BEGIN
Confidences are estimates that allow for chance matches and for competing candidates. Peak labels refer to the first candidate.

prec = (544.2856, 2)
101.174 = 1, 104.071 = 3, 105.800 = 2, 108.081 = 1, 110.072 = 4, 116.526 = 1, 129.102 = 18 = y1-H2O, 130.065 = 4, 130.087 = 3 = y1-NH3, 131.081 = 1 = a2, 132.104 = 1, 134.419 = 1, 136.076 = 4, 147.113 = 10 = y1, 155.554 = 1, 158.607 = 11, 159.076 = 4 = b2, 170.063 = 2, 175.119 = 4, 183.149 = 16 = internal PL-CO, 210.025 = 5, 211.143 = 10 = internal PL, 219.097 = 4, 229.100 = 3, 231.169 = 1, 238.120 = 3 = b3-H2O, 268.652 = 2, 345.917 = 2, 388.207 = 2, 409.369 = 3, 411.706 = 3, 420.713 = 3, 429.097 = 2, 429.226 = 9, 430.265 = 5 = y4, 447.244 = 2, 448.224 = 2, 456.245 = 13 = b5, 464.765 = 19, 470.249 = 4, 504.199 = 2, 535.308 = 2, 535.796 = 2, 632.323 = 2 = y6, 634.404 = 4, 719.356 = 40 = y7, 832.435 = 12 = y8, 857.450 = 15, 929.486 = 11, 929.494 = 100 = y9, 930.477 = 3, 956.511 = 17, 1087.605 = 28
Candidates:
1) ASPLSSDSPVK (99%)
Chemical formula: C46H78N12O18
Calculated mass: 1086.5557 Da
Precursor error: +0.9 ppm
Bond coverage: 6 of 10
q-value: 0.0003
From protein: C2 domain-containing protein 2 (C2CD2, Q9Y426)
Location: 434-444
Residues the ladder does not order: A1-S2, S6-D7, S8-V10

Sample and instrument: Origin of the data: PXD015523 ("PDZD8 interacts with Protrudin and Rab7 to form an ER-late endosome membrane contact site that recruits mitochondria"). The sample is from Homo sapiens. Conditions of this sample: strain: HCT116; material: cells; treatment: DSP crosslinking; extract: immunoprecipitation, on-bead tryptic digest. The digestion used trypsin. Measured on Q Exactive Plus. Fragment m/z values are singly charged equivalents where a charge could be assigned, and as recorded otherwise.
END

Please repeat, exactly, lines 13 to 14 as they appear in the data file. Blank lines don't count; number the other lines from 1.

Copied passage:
Residues the ladder does not order: A1-S2, S6-D7, S8-V10

Sample and instrument: Origin of the data: PXD015523 ("PDZD8 interacts with Protrudin and Rab7 to form an ER-late endosome membrane contact site that recruits mitochondria"). The sample is from Homo sapiens. Conditions of this sample: strain: HCT116; material: cells; treatment: DSP crosslinking; extract: immunoprecipitation, on-bead tryptic digest. The digestion used trypsin. Measured on Q Exactive Plus. Fragment m/z values are singly charged equivalents where a charge could be assigned, and as recorded otherwise.